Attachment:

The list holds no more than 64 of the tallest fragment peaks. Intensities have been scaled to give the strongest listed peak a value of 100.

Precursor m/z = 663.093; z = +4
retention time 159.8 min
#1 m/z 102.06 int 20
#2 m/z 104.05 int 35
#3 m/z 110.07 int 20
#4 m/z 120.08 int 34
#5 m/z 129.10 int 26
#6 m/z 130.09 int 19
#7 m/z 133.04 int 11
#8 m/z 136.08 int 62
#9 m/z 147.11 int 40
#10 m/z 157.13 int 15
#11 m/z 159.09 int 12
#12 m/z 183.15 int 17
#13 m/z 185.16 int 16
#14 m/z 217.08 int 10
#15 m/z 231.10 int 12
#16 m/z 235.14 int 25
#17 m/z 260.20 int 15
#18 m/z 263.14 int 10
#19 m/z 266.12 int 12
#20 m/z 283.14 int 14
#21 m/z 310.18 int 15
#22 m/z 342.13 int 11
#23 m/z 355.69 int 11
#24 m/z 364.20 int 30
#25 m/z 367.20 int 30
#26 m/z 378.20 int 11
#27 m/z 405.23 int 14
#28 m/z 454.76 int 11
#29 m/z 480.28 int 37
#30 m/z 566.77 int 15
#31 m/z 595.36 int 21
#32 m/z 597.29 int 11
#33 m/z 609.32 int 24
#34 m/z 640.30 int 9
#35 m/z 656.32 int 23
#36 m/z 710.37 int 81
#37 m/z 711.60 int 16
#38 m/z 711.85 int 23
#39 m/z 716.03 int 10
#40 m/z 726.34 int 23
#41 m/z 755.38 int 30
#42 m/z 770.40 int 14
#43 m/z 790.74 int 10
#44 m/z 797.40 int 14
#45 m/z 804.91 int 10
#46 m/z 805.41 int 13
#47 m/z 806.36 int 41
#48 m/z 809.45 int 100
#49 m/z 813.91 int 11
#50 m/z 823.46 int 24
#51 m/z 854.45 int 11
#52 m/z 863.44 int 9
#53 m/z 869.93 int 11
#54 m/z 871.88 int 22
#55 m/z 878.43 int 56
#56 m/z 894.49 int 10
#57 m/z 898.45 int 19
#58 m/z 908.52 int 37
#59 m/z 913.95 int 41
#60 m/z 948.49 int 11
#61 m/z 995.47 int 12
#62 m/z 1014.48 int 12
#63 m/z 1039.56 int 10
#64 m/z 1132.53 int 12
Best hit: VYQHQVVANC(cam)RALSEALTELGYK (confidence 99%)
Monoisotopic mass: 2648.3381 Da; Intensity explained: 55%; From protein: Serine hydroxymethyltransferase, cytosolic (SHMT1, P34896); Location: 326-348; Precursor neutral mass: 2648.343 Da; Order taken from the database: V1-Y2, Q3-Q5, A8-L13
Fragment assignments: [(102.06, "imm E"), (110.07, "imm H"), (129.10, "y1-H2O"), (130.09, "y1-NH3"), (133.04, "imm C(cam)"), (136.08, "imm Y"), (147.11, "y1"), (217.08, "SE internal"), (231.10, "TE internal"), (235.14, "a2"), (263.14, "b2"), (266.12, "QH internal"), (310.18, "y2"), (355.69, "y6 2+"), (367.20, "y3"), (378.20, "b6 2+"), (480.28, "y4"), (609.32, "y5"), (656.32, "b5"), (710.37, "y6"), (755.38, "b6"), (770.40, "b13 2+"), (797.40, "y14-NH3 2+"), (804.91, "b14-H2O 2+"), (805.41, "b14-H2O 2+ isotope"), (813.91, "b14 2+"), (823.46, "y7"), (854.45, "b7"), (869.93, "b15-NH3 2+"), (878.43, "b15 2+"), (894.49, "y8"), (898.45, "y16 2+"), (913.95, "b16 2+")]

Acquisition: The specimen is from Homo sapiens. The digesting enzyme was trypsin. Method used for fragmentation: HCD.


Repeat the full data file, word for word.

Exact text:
The list holds no more than 64 of the tallest fragment peaks. Intensities have been scaled to give the strongest listed peak a value of 100.

Precursor m/z = 663.093; z = +4
retention time 159.8 min
#1 m/z 102.06 int 20
#2 m/z 104.05 int 35
#3 m/z 110.07 int 20
#4 m/z 120.08 int 34
#5 m/z 129.10 int 26
#6 m/z 130.09 int 19
#7 m/z 133.04 int 11
#8 m/z 136.08 int 62
#9 m/z 147.11 int 40
#10 m/z 157.13 int 15
#11 m/z 159.09 int 12
#12 m/z 183.15 int 17
#13 m/z 185.16 int 16
#14 m/z 217.08 int 10
#15 m/z 231.10 int 12
#16 m/z 235.14 int 25
#17 m/z 260.20 int 15
#18 m/z 263.14 int 10
#19 m/z 266.12 int 12
#20 m/z 283.14 int 14
#21 m/z 310.18 int 15
#22 m/z 342.13 int 11
#23 m/z 355.69 int 11
#24 m/z 364.20 int 30
#25 m/z 367.20 int 30
#26 m/z 378.20 int 11
#27 m/z 405.23 int 14
#28 m/z 454.76 int 11
#29 m/z 480.28 int 37
#30 m/z 566.77 int 15
#31 m/z 595.36 int 21
#32 m/z 597.29 int 11
#33 m/z 609.32 int 24
#34 m/z 640.30 int 9
#35 m/z 656.32 int 23
#36 m/z 710.37 int 81
#37 m/z 711.60 int 16
#38 m/z 711.85 int 23
#39 m/z 716.03 int 10
#40 m/z 726.34 int 23
#41 m/z 755.38 int 30
#42 m/z 770.40 int 14
#43 m/z 790.74 int 10
#44 m/z 797.40 int 14
#45 m/z 804.91 int 10
#46 m/z 805.41 int 13
#47 m/z 806.36 int 41
#48 m/z 809.45 int 100
#49 m/z 813.91 int 11
#50 m/z 823.46 int 24
#51 m/z 854.45 int 11
#52 m/z 863.44 int 9
#53 m/z 869.93 int 11
#54 m/z 871.88 int 22
#55 m/z 878.43 int 56
#56 m/z 894.49 int 10
#57 m/z 898.45 int 19
#58 m/z 908.52 int 37
#59 m/z 913.95 int 41
#60 m/z 948.49 int 11
#61 m/z 995.47 int 12
#62 m/z 1014.48 int 12
#63 m/z 1039.56 int 10
#64 m/z 1132.53 int 12
Best hit: VYQHQVVANC(cam)RALSEALTELGYK (confidence 99%)
Monoisotopic mass: 2648.3381 Da; Intensity explained: 55%; From protein: Serine hydroxymethyltransferase, cytosolic (SHMT1, P34896); Location: 326-348; Precursor neutral mass: 2648.343 Da; Order taken from the database: V1-Y2, Q3-Q5, A8-L13
Fragment assignments: [(102.06, "imm E"), (110.07, "imm H"), (129.10, "y1-H2O"), (130.09, "y1-NH3"), (133.04, "imm C(cam)"), (136.08, "imm Y"), (147.11, "y1"), (217.08, "SE internal"), (231.10, "TE internal"), (235.14, "a2"), (263.14, "b2"), (266.12, "QH internal"), (310.18, "y2"), (355.69, "y6 2+"), (367.20, "y3"), (378.20, "b6 2+"), (480.28, "y4"), (609.32, "y5"), (656.32, "b5"), (710.37, "y6"), (755.38, "b6"), (770.40, "b13 2+"), (797.40, "y14-NH3 2+"), (804.91, "b14-H2O 2+"), (805.41, "b14-H2O 2+ isotope"), (813.91, "b14 2+"), (823.46, "y7"), (854.45, "b7"), (869.93, "b15-NH3 2+"), (878.43, "b15 2+"), (894.49, "y8"), (898.45, "y16 2+"), (913.95, "b16 2+")]

Acquisition: The specimen is from Homo sapiens. The digesting enzyme was trypsin. Method used for fragmentation: HCD.